Why we should have kept quiet about the leopard of Wazirabad

The most important lesson that this incident will teach conservation biologists is—not all good news ought to be shared


The leopard  which was spotted at the Yamuna Biodiversity Park in Wazirabad, Delhi.  Photo: PTI
The leopard which was spotted at the Yamuna Biodiversity Park in Wazirabad, Delhi. Photo: PTI

The week gone by saw two news items where the innocuous leopard made headlines in the capital. One young male leopard was clubbed to death by a bloodthirsty mob near Gurgaon. Another (still alive) has taken refuge in an eco-restoration project at the Yamuna Biodiversity Park in Wazirabad on the edge of Delhi.

While the two incidents were unrelated, our dear policymakers didn’t want to take a chance and so learning from the Gurgaon incident, the chief wildlife warden of Delhi has ordered a trap to be set at the Biodiversity Park so that the leopard could be caught and removed. A news item that was a source of joy will now spell doom for this poor hapless animal that has quite literally walked into a trap.

That his order is in blatant violation of the law cannot be ignored. The law forbids capture of a wild animal without establishing any reason that it is a threat to human life. But the law is often ignored or dispensed with when it comes to wild animals; human lives are more important at any cost. At least that’s the message that has come out from the office of the chief wildlife warden when such random orders are issued.

Fact is, there may be more leopards, this may not be the only one, but this news should not have been celebrated. It should have been the best-kept secret of the team of biologists who captured the leopard on camera.

A scientist working on large carnivores once told me, “we know of several such towns and cities where leopards exist in often close proximity to humans, but we don’t always make this knowledge public; they are not a hazard to anyone, it will become life threatening if we reveal the information.”

Life threatening he meant for the animal, mind you, not the humans.

Big cat expert Vidya Athreya, who has spent a lifetime working on leopard conflict, on being asked about this particular incident and what should be done, said in an interview that in fact nothing should be done, the animal should just be left alone.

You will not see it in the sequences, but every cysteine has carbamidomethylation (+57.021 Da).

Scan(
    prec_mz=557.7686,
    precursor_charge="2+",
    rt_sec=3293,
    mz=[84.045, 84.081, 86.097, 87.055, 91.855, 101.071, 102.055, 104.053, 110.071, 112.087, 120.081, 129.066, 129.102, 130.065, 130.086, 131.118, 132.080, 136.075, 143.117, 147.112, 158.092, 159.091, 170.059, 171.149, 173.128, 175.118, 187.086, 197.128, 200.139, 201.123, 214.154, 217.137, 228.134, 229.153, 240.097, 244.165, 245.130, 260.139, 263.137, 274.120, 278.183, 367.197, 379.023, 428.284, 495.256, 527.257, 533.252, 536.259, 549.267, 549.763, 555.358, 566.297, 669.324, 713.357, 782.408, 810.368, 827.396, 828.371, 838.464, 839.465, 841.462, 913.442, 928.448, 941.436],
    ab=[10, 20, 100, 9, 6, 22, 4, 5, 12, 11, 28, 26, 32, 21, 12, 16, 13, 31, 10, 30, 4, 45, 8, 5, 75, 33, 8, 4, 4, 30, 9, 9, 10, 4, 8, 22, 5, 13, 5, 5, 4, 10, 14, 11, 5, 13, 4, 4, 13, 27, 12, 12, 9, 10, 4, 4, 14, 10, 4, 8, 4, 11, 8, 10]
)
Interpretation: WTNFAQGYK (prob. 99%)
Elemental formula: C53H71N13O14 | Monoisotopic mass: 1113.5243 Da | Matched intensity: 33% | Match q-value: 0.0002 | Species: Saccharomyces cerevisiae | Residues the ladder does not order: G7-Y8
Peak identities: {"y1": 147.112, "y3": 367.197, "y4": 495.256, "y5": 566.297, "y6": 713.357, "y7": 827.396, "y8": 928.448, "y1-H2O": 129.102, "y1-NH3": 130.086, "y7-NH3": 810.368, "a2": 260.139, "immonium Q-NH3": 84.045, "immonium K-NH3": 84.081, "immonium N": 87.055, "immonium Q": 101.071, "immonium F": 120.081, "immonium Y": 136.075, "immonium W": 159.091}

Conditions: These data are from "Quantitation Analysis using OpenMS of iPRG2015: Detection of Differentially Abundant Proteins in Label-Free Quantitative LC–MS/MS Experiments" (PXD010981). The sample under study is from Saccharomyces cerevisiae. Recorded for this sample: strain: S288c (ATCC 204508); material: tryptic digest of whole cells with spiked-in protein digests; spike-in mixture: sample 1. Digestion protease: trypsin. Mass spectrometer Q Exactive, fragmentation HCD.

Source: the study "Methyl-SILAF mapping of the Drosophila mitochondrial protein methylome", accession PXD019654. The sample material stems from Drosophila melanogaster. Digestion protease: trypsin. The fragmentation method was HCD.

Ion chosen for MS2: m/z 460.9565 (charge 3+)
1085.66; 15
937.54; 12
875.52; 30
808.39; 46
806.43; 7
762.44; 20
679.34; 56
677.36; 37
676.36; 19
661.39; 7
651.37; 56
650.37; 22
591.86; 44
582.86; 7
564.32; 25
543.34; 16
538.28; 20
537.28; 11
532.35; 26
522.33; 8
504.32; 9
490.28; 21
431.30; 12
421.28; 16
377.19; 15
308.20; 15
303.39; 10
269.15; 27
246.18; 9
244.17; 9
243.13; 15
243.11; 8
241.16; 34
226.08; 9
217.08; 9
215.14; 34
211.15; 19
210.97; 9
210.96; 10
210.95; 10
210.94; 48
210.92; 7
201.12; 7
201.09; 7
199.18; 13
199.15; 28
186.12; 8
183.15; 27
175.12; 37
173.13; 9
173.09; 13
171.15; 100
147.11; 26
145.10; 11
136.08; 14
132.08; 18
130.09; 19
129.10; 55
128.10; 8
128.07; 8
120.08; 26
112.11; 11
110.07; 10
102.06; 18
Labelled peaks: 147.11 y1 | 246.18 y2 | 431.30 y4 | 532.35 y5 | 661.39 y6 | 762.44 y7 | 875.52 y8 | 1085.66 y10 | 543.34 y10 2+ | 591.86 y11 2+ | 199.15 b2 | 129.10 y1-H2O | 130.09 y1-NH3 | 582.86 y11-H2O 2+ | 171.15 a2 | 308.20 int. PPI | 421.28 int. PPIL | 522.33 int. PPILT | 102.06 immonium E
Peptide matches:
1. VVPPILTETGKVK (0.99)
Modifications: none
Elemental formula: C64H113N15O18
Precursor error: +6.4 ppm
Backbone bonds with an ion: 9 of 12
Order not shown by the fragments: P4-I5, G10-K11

“The problem is that it will go away quietly if the area is not fit for it—it is probably a disperser, but the way they will catch and where will the leave it (making it even more dangerous near the release site) is far worse. No one would have known it is there if it were not for the camera traps,” she said.

Faiyaz Khudsar, a biologist at the Biodiversity Park who has been spending sleepless nights tracking the animal, doesn’t want to leave anything to chance. He’s worried not for humans but for the leopard and the threat from the sea of humanity that surrounds the Biodiversity Park— people who have already petitioned the top offices of the government to get the animal removed.

The Biodiversity Park surrounded by a polluted Yamuna river, and a giant pile of garbage that is belched out by the city daily was an attempt to set right all that is ecologically wrong with the city. It may not be the ideal habitat for this big cat, but that’s a choice the animal has made. The best choice that could have been was to leave the animal ALONE.

We live in the most polluted city in the world, along a toxic river that becomes sludge the moment it enters the capital. But once in a while something happens that reminds us that the city too has a living breathing ecology pulsating with other forms of life that deserve a chance as much as its human residents. It is possible that this young male leopard, if it is lucky after making the Biodiversity Park its home, may slink away. It may just go away in a few weeks or months or it may survive by preying on the neighbourhood street dogs, but let’s give this leopard a chance.

Yes you may ask if this mob turns bloodthirsty and in a fit of rage attacks the animal that may in turn attack the humans, who would be responsible? That’s the risk which no politician wants to take and that’s the logic that may have prompted this decision.

And that’s why the most important lesson that this incident will teach conservation biologists is—not all good news ought to be shared. In a world with vanishing tolerance for wild animals, our camera traps reveal the secret lives of animals that are sometimes best kept secret.

Bahar Dutt is a conservation biologist and currently working on a book titled Restoring Nature for Oxford University Press.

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